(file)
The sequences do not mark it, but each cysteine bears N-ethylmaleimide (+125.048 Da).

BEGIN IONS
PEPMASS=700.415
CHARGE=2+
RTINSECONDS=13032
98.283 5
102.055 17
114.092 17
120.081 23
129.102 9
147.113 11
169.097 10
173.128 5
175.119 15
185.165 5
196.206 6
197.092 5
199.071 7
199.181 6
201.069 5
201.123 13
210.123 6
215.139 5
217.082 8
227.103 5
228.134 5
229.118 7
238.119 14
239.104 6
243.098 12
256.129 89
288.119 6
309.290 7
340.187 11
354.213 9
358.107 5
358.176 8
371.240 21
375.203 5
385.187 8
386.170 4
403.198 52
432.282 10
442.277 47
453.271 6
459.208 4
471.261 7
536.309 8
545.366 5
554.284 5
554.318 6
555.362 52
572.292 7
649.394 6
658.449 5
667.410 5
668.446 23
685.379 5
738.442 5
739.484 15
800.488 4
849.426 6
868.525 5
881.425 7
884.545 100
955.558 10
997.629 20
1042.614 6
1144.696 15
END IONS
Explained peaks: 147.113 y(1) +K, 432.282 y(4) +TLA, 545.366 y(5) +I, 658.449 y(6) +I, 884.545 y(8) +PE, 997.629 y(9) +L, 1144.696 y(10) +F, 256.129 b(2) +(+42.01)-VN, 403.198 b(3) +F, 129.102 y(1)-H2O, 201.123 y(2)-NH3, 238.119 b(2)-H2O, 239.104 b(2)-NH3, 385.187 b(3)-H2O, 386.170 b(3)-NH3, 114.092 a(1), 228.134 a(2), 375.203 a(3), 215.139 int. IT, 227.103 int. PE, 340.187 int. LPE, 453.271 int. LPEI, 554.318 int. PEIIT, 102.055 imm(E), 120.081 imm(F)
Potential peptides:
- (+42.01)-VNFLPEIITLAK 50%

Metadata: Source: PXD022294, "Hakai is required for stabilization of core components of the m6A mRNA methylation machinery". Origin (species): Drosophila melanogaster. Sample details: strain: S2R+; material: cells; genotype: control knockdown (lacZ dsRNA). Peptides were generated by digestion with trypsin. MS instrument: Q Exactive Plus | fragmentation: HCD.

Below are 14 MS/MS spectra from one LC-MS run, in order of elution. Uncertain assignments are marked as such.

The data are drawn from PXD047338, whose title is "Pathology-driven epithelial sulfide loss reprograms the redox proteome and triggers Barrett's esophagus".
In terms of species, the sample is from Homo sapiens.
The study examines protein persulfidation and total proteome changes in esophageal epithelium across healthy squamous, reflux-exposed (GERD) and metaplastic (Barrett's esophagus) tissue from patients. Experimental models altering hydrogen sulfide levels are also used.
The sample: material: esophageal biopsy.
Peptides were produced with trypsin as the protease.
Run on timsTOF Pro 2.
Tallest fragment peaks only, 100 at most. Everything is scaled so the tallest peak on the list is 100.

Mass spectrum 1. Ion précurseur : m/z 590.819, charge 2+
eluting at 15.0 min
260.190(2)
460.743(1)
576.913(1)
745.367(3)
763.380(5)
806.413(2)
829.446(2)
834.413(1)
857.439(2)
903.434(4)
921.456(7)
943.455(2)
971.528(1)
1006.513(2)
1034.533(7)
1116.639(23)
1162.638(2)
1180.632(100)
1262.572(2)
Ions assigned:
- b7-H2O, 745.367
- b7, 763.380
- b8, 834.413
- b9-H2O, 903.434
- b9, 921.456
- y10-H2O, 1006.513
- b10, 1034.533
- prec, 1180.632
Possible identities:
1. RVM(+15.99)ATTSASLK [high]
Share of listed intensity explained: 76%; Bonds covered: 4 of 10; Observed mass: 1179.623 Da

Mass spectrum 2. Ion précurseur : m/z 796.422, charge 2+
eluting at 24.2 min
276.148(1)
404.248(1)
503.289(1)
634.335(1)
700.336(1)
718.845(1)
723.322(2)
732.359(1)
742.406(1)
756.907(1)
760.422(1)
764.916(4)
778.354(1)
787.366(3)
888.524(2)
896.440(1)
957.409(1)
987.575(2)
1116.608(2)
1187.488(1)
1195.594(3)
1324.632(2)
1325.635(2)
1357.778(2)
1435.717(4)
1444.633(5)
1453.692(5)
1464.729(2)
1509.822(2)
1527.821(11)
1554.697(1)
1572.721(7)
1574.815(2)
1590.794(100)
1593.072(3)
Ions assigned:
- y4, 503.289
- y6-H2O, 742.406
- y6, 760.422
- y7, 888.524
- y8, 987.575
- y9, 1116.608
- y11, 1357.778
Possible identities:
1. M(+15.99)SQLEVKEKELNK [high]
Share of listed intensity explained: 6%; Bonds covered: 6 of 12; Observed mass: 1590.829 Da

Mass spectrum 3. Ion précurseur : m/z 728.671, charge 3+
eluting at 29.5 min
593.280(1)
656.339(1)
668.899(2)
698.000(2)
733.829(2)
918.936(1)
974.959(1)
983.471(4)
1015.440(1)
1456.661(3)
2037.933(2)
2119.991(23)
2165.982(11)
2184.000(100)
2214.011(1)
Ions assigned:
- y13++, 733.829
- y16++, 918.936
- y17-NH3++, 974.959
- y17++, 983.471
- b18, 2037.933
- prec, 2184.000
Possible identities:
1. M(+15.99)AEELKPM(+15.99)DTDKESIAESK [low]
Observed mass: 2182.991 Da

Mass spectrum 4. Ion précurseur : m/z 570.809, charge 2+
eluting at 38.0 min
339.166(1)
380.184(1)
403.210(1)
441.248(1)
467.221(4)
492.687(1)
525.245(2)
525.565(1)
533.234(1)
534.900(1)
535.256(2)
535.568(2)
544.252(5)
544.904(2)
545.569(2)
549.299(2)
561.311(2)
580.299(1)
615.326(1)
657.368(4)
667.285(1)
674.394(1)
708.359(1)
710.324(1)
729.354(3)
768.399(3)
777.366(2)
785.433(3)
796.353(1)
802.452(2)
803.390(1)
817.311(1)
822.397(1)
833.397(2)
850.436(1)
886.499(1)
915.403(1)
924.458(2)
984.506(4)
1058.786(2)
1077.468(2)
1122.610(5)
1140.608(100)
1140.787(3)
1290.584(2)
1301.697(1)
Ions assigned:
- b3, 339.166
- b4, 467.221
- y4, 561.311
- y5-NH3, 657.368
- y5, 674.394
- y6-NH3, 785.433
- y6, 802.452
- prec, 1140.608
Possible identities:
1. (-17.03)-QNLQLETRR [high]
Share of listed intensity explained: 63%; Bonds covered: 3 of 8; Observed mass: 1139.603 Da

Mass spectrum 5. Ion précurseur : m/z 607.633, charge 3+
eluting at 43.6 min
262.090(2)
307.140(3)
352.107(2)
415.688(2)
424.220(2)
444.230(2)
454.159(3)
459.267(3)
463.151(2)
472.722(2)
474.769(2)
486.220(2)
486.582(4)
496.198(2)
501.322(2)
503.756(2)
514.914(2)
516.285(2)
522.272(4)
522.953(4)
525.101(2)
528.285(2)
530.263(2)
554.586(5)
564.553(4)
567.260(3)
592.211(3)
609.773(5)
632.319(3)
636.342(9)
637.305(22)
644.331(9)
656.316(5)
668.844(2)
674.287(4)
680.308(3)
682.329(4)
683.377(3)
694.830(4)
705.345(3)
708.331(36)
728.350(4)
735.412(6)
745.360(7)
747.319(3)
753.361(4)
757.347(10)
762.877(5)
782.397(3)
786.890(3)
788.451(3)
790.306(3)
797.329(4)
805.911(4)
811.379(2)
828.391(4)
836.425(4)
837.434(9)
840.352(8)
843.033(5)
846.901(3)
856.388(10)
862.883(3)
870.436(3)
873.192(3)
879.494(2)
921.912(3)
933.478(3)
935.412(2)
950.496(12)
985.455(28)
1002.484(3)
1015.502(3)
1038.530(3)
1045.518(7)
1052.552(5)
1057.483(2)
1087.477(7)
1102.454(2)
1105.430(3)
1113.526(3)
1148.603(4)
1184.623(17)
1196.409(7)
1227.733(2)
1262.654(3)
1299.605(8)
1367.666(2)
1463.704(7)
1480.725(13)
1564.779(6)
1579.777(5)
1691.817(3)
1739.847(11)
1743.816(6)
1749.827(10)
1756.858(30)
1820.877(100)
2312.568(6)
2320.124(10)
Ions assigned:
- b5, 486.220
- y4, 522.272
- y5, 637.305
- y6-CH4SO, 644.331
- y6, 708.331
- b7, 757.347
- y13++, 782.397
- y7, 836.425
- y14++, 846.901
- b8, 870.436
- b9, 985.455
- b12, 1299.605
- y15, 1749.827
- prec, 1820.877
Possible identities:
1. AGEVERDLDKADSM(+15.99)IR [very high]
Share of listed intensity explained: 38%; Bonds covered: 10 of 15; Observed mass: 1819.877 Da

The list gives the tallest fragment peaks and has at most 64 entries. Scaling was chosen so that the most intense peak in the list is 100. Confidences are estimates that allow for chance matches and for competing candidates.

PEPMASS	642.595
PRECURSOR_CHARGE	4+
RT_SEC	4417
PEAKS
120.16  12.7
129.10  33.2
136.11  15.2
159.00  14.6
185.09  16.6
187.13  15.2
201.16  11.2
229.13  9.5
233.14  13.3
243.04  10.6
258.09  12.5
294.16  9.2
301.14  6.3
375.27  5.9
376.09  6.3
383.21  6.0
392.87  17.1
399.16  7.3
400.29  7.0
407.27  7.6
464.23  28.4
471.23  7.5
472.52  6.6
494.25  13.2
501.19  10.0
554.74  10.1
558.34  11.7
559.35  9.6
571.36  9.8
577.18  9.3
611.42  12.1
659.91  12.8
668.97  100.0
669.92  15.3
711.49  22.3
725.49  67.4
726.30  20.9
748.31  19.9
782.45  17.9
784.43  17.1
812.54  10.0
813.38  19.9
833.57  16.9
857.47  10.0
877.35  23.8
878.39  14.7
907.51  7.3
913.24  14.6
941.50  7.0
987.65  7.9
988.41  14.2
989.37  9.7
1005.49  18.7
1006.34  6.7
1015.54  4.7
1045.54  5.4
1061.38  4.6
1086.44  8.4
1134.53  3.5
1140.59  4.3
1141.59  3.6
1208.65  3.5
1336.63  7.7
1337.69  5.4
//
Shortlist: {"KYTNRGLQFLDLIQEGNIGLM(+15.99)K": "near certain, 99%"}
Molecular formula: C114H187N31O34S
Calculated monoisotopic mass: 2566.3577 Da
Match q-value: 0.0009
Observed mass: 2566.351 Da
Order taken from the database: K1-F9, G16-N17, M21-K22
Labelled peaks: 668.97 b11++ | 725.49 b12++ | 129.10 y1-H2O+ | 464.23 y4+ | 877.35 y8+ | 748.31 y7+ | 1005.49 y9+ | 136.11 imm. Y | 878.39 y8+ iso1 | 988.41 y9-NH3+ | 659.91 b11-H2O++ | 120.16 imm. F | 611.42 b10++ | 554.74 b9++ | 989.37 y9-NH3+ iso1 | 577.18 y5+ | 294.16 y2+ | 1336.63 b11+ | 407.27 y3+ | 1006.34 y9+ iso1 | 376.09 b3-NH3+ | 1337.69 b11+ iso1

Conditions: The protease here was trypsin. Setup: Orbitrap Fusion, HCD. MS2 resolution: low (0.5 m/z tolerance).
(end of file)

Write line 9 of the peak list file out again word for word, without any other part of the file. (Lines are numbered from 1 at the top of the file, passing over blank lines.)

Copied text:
120.081 23